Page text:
OBITUARY

Tony R Curtis

May 24, 1965January 14, 2023
Obituary of Tony R Curtis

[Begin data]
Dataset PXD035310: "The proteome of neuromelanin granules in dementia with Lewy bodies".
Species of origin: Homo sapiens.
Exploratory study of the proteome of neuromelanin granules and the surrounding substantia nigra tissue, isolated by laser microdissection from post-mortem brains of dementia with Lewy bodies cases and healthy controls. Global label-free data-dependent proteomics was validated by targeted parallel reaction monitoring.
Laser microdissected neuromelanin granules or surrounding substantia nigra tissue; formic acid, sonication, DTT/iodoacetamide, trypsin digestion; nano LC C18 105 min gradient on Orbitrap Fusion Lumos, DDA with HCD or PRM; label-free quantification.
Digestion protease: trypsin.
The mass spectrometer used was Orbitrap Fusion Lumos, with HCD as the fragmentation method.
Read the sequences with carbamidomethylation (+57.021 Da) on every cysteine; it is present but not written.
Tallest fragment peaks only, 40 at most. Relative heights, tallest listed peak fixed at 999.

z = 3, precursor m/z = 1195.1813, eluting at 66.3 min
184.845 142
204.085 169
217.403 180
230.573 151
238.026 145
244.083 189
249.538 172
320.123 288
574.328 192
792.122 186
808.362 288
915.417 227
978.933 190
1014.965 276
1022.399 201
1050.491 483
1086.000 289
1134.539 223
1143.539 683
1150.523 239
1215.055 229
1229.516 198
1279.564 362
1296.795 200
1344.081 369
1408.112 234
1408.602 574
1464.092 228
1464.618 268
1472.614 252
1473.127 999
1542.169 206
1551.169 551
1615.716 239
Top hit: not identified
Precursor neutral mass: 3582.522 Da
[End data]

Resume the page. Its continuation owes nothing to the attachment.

Tony Randall Curtis, 57, of Little Rock, left an immense hole in the hearts of friends and family as he passed away in the early minutes of January 14th, 2023; his monthslong battle with brain cancer came to an end at 12:21am. Tony was surrounded and comforted by people who loved him, including his beloved shar pei “Mini” who was nestled by his side. Tony was born on May 24,1965 and graduated from Sheridan High School in 1983. Tony loved music and would often enjoy replays of American Top 40 Countdowns on satellite radio. Tony’s love of animals was well known to everyone, and many strays found refuge inside the gates of his residence at 1221 Louisiana St. Tony also worked tirelessly as a contributor to “Find A Grave”; a hobby that underscored his dedication to historic preservation. Tony was sentimental and shared his near photographic memory of dates and events daily. He was a hopeless romantic of the Victorian era, and a tireless supporter of historic Little Rock. His love of historic properties and preservation came at a very early age, and a career in real estate was the perfect pathway to combine his passion with livelihood. A passion on display to the whole world in his restoration of the Samuel B. Kirby House, his beloved home. As a young child, Tony would often come to Little Rock to visit his grandmother, Clara Curtis. who lived at the Samuel B. Kirby House, but at the time of his youth, it was known as the Clise Apartments. The Clise Apartments were in operation until the 1980s when they were closed and, unfortunately, became overrun by transients and prostitutes. When Tony saw the house as a young adult he was devastated by its condition and started planning its restoration. Though he didn’t live in Little Rock at the time, he was becoming immersed in the downtown preservation scene. His interest in the building that his grandmother lived in was unrelenting. In 1992, he took title to the property. It was not habitable, and the property was under threat from the city to demolish what they considered an eyesore, but Tony persevered. He sold the property in 1995 to buyers who planned to restore the Kirby House, but those plans fell through. On February 11, 1999, Tony purchased the Kirby House for the second and final time. The condition of the property had deteriorated to the point where only Tony saw it as salvageable. Tony relied upon his memory of the house as a child, when he visited the Clise Apartments, the plans he uncovered, the photos he compiled, and whatever physical evidence was left to make the house complete. He found old photos with the Kirby House in the background to aid in restoration of the property. Tony continued to battle to keep the city from tearing the structure down. In addition to the restoration of the house, he also conducted extensive research to identify the families associated with the property and connect with their descendants. He located furnishings, photographs, and commissioned paintings of the previous inhabitants. Tony served on numerous boards supporting historic preservation and development. He received many awards and recognition from the city, was featured in numerous articles and tv shows. More recently, Tony won the Quapaw Quarter Association’s Jimmy Strawn Award, which is “bestowed upon someone whose efforts on behalf of the preservation of greater Little Rock architectural heritage are an inspiration to the entire community”. On December 20th, 2022, the Little Rock Board of Directors proclaimed December 21, Tony Curtis Day to commemorate his dedication to restoration and preservation in the city. Tony was presented with the proclamation by Virgil Miller at Tony’s annual Winter Solstice party the next day. Tony approached life with passion. Never one to turn down a challenge, he did everything with infectious and inspiring enthusiasm. He was never lukewarm. He loved with intensity, and he saw the inner beauty of the people and things around him. Tony once said, “The more deteriorated and run down a house is, the more I like it.” Tony’s determination to rebuild the neglected parts of Little Rock was supported by his ability to build relationships and community. Everywhere we went was his favorite place. When he entered an establishment, he was greeted by owners, employees, and other customers with admiration. He built community by inviting new and existing residents to visit locally owned restaurants and shops that they may not have known about. He was a member of the Quapaw Home and Garden Club and Quapaw Quarter Association and encouraged others to get involved. Everyone who knew Tony had a story about how he helped them live, or work, or participate more fully in the community he so adored. He could recite the detailed history of hundreds of homes and structures in Little Rock from memory. He was a limitless source of knowledge. Tony made friends and connections everywhere he went. If you needed something, Tony would quickly share a connection or resource with you. He was always willing to help, and he got things done. If he loved you, you knew it and everyone else knew it. He made you feel special. He listened and learned everything he could about you. He understood and loved his family, friends, and acquaintances just as he learned everything he could about the properties he saved from destruction. Many people considered Tony a best friend. In his final months, days, and hours Tony was surrounded by many people who loved him. Tony was courageous in the face of the worst, most aggressive form of brain cancer a human can have, and although it was tragically shortened, his was a life well lived. Tony’s wishes for his recently completed home were that it be used as a museum, and while his sudden illness prevented him from working to create an endowment for that purpose, his memory and legacy will continue through various organizations that benefit from the Tony Randall Curtis Trust. Portions of Tony’s ashes will be shared with loved ones and his urn will be interred in the Kirby plot at Mount Holly Cemetery in Little Rock. A memorial service will be held at Frazer’s Funeral Home in Warren, AR on February 4th at 11:00 am. Tony’s obituary on Frazer’s site contains a thorough account of Tony’s ancestry and surviving family members. Locally, an open house to celebrate his life through shared memories will be held at Curran Hall, (615 East Capitol Avenue) on Sunday, February 12th from 2:00 pm to 5:00 pm. In lieu of flowers, please consider donating to the Tony Curtis Real Estate Scholarship Fund at quapaw.com, so that recipients of these awards can continue preservation efforts through real estate. Fond memories and expressions of sympathy may be shared at www.griffinleggetthealeyroth.com for the Curtis family.